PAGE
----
Continental is focused on high-grading its inventory. For instance, it currently has drilled but uncompleted, or DUC, inventory in the Bakken play in North Dakota. Its current DUC inventory in the Bakken has grown to approximately 165 gross operated DUCs, and is likely to increase to over 190 gross operated DUCs by the end of 2016. Continental is expected to generate an average estimated ultimate recovery of around 850,000 BOE per DUC well.
Now, on an average, Continental expects the cost to complete these wells to range between $3 million and $3.5 million per well, indicating that it can increase its production at low capital costs. More specifically, Continental expects the rate of return on the incremental capital expenditure incurred on the DUC inventory to be more than 100% at $45 per Barrel WTI and $2.50 per Mcf of gas.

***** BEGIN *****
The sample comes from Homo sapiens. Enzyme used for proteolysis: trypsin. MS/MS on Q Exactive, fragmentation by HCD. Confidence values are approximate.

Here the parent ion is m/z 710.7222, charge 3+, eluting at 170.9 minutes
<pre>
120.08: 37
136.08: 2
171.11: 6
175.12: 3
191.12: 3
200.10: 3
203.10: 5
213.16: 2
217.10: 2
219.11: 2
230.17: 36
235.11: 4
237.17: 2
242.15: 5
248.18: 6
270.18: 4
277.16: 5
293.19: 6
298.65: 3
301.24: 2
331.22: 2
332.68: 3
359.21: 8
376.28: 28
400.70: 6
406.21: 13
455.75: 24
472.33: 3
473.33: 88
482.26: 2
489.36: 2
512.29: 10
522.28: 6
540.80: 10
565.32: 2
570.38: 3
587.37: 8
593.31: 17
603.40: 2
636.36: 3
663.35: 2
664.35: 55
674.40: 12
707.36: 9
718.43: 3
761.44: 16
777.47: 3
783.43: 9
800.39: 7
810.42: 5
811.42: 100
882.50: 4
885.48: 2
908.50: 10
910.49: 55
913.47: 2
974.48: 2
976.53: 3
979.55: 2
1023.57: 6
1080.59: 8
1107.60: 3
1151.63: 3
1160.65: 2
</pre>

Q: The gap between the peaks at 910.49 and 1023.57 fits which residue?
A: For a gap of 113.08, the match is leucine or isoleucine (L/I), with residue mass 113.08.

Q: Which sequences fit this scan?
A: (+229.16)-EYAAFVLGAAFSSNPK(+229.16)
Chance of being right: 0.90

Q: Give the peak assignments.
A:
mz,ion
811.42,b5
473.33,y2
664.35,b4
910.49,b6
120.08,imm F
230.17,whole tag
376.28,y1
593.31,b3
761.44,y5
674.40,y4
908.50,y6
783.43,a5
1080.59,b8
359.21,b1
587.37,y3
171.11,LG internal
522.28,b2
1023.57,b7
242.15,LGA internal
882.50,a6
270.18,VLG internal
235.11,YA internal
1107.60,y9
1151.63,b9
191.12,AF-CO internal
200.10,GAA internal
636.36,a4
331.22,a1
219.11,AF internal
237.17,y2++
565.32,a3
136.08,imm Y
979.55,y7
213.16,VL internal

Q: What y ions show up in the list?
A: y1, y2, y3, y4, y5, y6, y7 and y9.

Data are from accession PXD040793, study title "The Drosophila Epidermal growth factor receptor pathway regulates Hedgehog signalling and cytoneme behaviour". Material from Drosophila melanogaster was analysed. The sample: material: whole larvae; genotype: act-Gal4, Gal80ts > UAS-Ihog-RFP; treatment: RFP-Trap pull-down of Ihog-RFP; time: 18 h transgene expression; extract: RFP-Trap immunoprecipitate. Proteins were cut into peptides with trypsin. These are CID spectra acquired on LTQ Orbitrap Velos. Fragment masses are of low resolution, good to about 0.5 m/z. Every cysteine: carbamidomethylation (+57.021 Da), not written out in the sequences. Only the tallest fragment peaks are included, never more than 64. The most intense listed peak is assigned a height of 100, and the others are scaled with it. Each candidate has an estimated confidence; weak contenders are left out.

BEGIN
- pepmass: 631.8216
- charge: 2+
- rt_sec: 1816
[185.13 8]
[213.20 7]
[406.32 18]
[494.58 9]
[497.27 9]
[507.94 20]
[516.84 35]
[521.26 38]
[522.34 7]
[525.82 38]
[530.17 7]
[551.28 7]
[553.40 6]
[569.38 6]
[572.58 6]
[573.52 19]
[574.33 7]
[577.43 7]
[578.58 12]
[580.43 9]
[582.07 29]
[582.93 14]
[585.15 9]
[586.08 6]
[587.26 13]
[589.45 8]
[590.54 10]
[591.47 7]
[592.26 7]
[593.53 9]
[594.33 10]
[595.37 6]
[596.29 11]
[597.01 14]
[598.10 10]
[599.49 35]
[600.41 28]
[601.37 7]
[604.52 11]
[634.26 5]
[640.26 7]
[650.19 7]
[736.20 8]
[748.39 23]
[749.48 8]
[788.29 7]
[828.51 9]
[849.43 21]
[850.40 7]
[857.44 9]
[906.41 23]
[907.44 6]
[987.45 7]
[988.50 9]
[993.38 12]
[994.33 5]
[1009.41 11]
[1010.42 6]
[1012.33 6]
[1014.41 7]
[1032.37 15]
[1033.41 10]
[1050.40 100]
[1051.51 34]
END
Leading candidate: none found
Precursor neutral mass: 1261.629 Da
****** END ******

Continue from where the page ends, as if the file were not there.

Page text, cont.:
The reason behind this incredible rate of return is Continental's ability to reduce its finding and drilling costs in the Bakken, which is resulting in a higher EUR. For instance, its F&D costs per BOE are down nearly 39% from 2014 levels and the company plans to lower this by an additional 14% in 2016. This reduction in the F&D costs, in turn, is leading to a higher EUR as Continental has increased its total EUR target by 64% in the Bakken. This is given in the chart below.
Source: Continental Resources
Hence, Continental Resources is making all the right moves to improve its production profile and cash flow performance even in a tight oil pricing environment. So, in my opinion, it will be a good idea to take advantage of the decline in Continental Resources shares since its financial performance will get better in the second half of the year due to reasons discussed above.
Disclosure: I/we have no positions in any stocks mentioned, and no plans to initiate any positions within the next 72 hours.
I wrote this article myself, and it expresses my own opinions. I am not receiving compensation for it (other than from Seeking Alpha). I have no business relationship with any company whose stock is mentioned in this article.